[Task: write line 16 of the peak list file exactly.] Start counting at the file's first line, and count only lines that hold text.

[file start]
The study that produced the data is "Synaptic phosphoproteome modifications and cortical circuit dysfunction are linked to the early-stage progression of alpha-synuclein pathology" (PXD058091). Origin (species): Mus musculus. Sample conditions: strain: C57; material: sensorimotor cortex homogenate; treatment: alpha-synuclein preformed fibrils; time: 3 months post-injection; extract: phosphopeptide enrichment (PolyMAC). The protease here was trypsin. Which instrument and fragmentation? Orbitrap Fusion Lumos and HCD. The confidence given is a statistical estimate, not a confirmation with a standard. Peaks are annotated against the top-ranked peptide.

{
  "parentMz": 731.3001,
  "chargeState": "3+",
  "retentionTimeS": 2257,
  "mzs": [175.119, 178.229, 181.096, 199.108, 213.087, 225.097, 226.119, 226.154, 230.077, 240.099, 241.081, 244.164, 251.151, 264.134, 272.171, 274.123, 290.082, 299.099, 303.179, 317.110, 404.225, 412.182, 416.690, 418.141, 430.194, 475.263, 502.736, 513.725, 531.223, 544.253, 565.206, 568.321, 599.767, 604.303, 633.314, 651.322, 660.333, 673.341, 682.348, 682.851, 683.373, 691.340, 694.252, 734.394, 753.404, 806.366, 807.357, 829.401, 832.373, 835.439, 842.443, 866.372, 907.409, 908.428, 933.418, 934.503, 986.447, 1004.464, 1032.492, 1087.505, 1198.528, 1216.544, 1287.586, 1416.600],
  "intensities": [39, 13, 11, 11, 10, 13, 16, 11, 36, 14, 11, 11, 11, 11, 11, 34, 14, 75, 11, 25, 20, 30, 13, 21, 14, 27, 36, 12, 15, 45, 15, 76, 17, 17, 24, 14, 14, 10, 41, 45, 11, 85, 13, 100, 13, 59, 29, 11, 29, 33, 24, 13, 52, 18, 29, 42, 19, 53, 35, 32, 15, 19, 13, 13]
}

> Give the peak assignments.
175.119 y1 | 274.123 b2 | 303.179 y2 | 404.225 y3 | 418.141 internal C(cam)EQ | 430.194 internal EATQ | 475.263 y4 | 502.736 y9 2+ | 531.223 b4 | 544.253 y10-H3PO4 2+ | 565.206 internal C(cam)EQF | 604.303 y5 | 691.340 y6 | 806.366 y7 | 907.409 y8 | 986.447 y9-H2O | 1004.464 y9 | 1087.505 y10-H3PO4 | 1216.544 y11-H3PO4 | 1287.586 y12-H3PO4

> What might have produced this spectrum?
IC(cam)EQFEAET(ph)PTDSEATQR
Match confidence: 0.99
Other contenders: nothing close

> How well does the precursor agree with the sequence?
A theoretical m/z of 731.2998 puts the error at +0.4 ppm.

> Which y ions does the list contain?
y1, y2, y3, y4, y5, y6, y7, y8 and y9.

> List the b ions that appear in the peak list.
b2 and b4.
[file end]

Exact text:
A theoretical m/z of 731.2998 puts the error at +0.4 ppm.